Apart from its role in haemorrhagic shock, SAAP could also be used in medical cardiac arrest and critical hypotension due to coronary ischaemia. To facilitate emergency percutaneous coronary intervention (PCI) for myocardial infarction, SAAP could be employed when managing a patient in a peri-arrest or critically shocked state. In this context augmented perfusion of the aortic arch during PCI would enhance cerebral and coronary perfusion simultaneously. Here SAAP might be carried out as a preliminary step or an alternative to full mechanical cardiovascular support, such as veno-arterial extracorporeal membrane oxygenation (VA-ECMO).
Despite promising animal studies of SAAP [12, 14, 15], no feasibility data exist to support its use in humans. In addition, no SAAP device currently has regulatory body approval for human use. The primary aim of this study was to assess the feasibility of SAAP in humans. The secondary aim was to assess the feasibility of achieving direct coronary artery access via the SAAP catheter as a potential conduit for salvage PCI.
This observational study was performed in a university laboratory environment using Thiel embalmed human cadavers. The study was conducted by an interventional cardiologist (PR) familiar with intra-arterial access and fluoroscopic imaging. The SAAP catheter was an experimental catheter prototype that was 800mm long with an 11.5 Fr outer diameter (Vention Medical Inc, USA). It had a 7.5 Fr central lumen, and a 30 mm (17 ml) semi-compliant balloon near the tip that was inflated via a separate lumen. (Fig. 2) Multiple catheters were used throughout the study. The study was performed four times, with the same SAAP catheter used in each trial.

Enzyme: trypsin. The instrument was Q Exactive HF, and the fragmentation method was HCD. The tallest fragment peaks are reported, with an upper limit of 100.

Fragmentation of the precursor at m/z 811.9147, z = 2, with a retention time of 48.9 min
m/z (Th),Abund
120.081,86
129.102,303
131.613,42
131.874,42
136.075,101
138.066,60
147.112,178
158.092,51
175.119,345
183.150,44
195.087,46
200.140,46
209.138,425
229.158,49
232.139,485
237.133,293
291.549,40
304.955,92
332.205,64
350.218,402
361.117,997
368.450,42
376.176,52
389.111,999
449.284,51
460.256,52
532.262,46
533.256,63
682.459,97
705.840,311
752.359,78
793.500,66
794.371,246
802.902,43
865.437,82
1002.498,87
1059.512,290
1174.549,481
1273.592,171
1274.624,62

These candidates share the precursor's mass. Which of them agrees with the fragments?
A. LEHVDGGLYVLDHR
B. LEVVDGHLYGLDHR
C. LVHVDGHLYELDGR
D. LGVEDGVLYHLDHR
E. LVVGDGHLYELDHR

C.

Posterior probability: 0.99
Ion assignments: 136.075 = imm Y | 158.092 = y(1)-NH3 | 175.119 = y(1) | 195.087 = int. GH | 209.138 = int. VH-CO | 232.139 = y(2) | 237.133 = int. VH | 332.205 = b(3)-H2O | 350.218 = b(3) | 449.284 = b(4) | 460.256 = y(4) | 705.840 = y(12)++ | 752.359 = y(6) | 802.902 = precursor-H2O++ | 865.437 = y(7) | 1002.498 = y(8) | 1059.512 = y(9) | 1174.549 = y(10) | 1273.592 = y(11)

Cadaveric aortic flow and SAAP cannulation
Two cadavers were preserved using the Thiel technique [16, 17]. A previously validated method to establish extracorporeal driven ante-grade aortic flow within the cadaver was adapted to deliver extracorporeal flow retaining the Thiel cadaver completely intact without chest plate removal . This provided anatomically accurate, physiologically similar and robust model comparable to a model previously used to simulate aortic endovascular procedures . Ports (16 Fr x 10cm Check-Flo, Cook Medical, USA) were placed into the cadaver’s left and right subclavian arteries and connected to a cardiopulmonary bypass machine (HL30 Maquet, Germany). A modified master pump recreated pulsatile flow at 60 beats per minute. The master pump was prepared with 6m of 13mm diameter silicone-platinum coated tubing (Silex, UK), delivering a flow rate of approximately 2.5L per minute as the standard setting. Two 14 Fr vascular access sheaths (Medtronic, UK) fitted with a haemostatic valve adapter were placed in the left and right common femoral artery using an open surgical cutdown technique and sutured in place. Through this, the SAAP catheter (Vention Medical Inc, USA) was introduced over a 180cm, J-tipped 0.035″ PTFE-coated wire (Amplatz super-stiff, Boston Scientific, USA). Pressure transducers (TruWave, Edwards Lifesciences, USA) were connected to a haemodynamic monitoring system (M3046A, HP, Germany) to provide a continuous pressure measurement at three separate sites: extracorporeal circuit, descending thoracic aorta and abdominal aorta.
Positioning of the SAAP Catheter and Balloon Inflation